The Best Small Trees for Patios

crabapple tree on patio
Gary Whitmont/Getty Images

When landscaping a small area, like a patio or deck, it helps to simplify things if you choose plants that have proven to perform well. Depending on where you want to locate them within the boundaries of your outdoor living space, small trees can serve as natural focal points, offer privacy, emphasize height, frame views, provide shade, or bear fruit.

Because of the limited space, it is important to select trees that are suited to patios—either growing near them or on them—in containers or raised beds. It is critical to research before buying and planting a tree:

  • Ultimate height and width
  • Disease resistance
  • Special features, like fruit, flowers, fall color, or attractive bark
  • Root systems that are not known to crack or lift up the pavement
  • The mess factor: the potential for dropping nuts, pods, seeds, spent flowers, or fruits
  • Suitability to climate and soil conditions

Make sure the specimen grows in your region and is the wisest choice for the given space before digging a hole or buying an oversized planter. Check with your local nursery, master gardeners' program, or botanical gardens for information on growing the plants you like in your area.

  • 01 of 13

    Chaste Tree

    Chaste tree (Vitex agnus-castus)
    Mark Turner/Getty Images

    A chaste tree is a Mediterranean and Asian native with multiple trunks that can be trained to make a nice shade tree. Leaves of the chaste are aromatic, and it produces small, fragrant lavender-blue flowers on spikes during the summer and fall. Varieties "Silver Spire" and "Alba" have white blossoms, while "Latifolia" and "Rosea" have pink flowers. It can also be pruned into a shrub. This plant tolerates heat and is resistant to oak root fungus.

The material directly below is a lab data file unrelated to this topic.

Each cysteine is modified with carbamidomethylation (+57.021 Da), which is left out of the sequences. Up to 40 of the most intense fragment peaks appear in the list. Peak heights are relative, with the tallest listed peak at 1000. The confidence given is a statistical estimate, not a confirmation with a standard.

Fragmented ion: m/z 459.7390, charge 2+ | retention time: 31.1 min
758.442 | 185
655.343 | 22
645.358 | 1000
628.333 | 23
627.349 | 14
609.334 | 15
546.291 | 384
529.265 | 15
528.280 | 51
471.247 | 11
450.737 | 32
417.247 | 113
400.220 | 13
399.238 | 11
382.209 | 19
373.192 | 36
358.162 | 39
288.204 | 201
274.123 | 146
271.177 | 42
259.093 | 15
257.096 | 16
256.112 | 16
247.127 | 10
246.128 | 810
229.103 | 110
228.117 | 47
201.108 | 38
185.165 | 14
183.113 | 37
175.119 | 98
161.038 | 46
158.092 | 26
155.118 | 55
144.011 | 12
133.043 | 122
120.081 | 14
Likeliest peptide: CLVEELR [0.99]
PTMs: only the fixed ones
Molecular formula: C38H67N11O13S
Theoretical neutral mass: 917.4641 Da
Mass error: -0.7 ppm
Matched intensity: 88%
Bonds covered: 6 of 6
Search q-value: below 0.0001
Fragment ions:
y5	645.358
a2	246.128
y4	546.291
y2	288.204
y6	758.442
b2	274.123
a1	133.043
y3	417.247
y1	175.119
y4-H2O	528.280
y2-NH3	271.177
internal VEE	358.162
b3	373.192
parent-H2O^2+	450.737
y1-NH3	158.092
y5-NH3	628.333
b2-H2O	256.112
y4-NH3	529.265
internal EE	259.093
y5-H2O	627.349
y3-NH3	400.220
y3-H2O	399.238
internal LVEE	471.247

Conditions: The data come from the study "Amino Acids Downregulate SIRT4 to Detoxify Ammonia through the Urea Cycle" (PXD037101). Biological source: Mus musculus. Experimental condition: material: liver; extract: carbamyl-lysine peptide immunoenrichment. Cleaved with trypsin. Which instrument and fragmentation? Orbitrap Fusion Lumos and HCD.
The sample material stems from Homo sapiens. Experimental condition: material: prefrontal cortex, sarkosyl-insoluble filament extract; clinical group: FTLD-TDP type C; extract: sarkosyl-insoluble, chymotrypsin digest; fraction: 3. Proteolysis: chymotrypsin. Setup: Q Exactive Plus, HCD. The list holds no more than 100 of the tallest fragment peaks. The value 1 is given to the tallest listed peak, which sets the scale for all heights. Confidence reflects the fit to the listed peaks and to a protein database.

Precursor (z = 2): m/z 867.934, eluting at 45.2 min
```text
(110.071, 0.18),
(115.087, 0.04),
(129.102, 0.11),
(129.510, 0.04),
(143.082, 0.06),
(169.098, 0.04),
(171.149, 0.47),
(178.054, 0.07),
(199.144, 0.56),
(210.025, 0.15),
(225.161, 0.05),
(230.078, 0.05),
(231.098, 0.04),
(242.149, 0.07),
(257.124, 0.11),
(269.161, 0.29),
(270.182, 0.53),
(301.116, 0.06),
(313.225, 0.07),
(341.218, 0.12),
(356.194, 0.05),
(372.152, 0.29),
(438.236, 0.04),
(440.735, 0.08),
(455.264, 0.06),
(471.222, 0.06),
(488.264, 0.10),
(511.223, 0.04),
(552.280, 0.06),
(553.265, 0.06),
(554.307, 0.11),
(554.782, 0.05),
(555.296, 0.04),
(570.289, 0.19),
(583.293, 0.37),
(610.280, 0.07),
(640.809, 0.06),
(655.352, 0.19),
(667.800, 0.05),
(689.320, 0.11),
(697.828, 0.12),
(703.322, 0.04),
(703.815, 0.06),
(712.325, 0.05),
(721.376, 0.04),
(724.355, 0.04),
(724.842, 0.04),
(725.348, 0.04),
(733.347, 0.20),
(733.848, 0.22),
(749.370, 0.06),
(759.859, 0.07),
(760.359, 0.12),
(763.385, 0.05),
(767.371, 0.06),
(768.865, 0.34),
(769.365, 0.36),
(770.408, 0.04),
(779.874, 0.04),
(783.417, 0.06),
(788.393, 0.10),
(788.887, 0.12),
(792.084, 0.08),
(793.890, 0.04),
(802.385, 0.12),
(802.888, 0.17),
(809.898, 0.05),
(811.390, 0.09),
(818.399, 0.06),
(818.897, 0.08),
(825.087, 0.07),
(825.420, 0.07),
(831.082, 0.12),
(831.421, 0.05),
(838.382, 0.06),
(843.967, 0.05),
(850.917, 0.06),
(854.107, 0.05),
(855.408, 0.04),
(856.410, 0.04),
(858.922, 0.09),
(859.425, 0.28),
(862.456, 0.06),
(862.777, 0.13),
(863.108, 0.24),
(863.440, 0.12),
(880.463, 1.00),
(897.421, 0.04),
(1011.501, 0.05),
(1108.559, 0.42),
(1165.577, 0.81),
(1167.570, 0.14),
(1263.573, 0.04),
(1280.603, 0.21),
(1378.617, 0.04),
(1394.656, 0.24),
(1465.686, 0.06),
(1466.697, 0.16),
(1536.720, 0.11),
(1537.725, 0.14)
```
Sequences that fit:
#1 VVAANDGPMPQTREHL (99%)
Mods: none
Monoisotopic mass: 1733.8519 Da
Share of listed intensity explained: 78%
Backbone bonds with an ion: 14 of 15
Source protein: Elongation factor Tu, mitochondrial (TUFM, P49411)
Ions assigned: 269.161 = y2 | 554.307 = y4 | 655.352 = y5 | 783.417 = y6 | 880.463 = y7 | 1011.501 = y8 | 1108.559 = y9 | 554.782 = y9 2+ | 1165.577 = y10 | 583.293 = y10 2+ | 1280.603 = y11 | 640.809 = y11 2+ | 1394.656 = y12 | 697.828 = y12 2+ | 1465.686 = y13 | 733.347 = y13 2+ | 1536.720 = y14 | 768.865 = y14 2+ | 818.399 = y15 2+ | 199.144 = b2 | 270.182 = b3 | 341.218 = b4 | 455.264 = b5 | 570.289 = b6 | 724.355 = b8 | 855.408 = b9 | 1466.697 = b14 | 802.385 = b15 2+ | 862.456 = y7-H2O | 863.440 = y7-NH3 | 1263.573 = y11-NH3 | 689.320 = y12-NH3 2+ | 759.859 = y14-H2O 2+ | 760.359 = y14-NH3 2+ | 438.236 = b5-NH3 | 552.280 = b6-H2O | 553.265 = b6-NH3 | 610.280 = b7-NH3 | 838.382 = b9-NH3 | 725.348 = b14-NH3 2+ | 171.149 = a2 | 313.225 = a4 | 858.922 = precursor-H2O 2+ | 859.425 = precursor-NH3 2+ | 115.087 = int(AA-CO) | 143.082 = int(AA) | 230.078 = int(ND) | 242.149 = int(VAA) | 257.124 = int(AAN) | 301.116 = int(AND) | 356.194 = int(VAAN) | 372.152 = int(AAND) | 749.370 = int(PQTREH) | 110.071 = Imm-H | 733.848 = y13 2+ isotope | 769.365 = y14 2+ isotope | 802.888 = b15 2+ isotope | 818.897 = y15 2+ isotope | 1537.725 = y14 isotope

• Botanical name: Vitex agnus-castus
    • Size: In warmer areas, up to 25 feet tall and wide; in colder areas, up to 10 feet tall and wide
    • Care: Likes full sun and moderate to regular water
  • 02 of 13

    Citrus Trees

    Couple picking kumquats in their urban garden on the terrace
    Westend61/Getty Images

    Dwarf, semi-dwarf, patio, or container varieties are good for obvious reasons. Citrus trees are evergreen and offer year-round form, bear fragrant flowers, and showy fruit during growing season. Container trees can stay outside throughout the year in mild-winter climates, and roots should be pruned every four years or so and repotted in fresh soil (and maybe a larger container) to stay healthy.

    For added interest, plant cascading flowers or herbs at the base. Clay or ceramic pots or wooden crates are good containers—just make sure they have drainage holes at the bottom.

    • Species: Meyer lemon, Bearss lime, Fukushu, Negami kumquat, Satsuma "Orange Frost," Rio red, Henderson grapefruit, "Moro Blood," "Sanguinelli Blood," and "Ruby Blood" oranges, Fremont, and Algerian tangerines.